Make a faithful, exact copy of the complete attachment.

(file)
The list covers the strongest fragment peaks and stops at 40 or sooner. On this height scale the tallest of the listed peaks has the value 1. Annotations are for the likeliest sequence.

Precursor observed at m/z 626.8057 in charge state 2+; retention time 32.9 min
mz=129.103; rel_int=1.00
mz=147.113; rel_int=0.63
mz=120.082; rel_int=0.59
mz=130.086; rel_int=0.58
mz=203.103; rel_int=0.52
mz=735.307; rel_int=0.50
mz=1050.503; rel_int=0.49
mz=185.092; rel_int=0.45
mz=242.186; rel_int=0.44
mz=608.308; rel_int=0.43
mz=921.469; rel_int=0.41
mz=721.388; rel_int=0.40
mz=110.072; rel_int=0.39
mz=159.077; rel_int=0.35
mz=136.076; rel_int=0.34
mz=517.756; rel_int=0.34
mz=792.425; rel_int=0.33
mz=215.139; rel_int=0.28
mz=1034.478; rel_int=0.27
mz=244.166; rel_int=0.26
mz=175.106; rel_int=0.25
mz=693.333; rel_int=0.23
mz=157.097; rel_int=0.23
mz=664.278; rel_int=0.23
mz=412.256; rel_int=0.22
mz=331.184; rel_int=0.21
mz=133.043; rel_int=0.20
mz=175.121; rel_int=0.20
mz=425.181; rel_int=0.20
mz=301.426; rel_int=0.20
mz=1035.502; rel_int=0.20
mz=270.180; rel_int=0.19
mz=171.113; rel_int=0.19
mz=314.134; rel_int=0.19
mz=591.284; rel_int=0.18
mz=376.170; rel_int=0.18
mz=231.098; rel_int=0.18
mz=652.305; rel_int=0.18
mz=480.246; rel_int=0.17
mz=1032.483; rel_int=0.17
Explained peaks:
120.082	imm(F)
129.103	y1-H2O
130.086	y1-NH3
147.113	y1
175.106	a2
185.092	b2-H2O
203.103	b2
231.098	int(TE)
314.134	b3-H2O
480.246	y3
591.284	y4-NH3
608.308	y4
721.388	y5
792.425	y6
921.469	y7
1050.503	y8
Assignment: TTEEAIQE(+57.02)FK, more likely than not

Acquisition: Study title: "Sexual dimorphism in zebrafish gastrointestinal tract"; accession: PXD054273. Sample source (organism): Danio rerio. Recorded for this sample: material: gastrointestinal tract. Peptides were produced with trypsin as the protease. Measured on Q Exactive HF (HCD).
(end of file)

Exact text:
The list covers the strongest fragment peaks and stops at 40 or sooner. On this height scale the tallest of the listed peaks has the value 1. Annotations are for the likeliest sequence.

Precursor observed at m/z 626.8057 in charge state 2+; retention time 32.9 min
mz=129.103; rel_int=1.00
mz=147.113; rel_int=0.63
mz=120.082; rel_int=0.59
mz=130.086; rel_int=0.58
mz=203.103; rel_int=0.52
mz=735.307; rel_int=0.50
mz=1050.503; rel_int=0.49
mz=185.092; rel_int=0.45
mz=242.186; rel_int=0.44
mz=608.308; rel_int=0.43
mz=921.469; rel_int=0.41
mz=721.388; rel_int=0.40
mz=110.072; rel_int=0.39
mz=159.077; rel_int=0.35
mz=136.076; rel_int=0.34
mz=517.756; rel_int=0.34
mz=792.425; rel_int=0.33
mz=215.139; rel_int=0.28
mz=1034.478; rel_int=0.27
mz=244.166; rel_int=0.26
mz=175.106; rel_int=0.25
mz=693.333; rel_int=0.23
mz=157.097; rel_int=0.23
mz=664.278; rel_int=0.23
mz=412.256; rel_int=0.22
mz=331.184; rel_int=0.21
mz=133.043; rel_int=0.20
mz=175.121; rel_int=0.20
mz=425.181; rel_int=0.20
mz=301.426; rel_int=0.20
mz=1035.502; rel_int=0.20
mz=270.180; rel_int=0.19
mz=171.113; rel_int=0.19
mz=314.134; rel_int=0.19
mz=591.284; rel_int=0.18
mz=376.170; rel_int=0.18
mz=231.098; rel_int=0.18
mz=652.305; rel_int=0.18
mz=480.246; rel_int=0.17
mz=1032.483; rel_int=0.17
Explained peaks:
120.082	imm(F)
129.103	y1-H2O
130.086	y1-NH3
147.113	y1
175.106	a2
185.092	b2-H2O
203.103	b2
231.098	int(TE)
314.134	b3-H2O
480.246	y3
591.284	y4-NH3
608.308	y4
721.388	y5
792.425	y6
921.469	y7
1050.503	y8
Assignment: TTEEAIQE(+57.02)FK, more likely than not

Acquisition: Study title: "Sexual dimorphism in zebrafish gastrointestinal tract"; accession: PXD054273. Sample source (organism): Danio rerio. Recorded for this sample: material: gastrointestinal tract. Peptides were produced with trypsin as the protease. Measured on Q Exactive HF (HCD).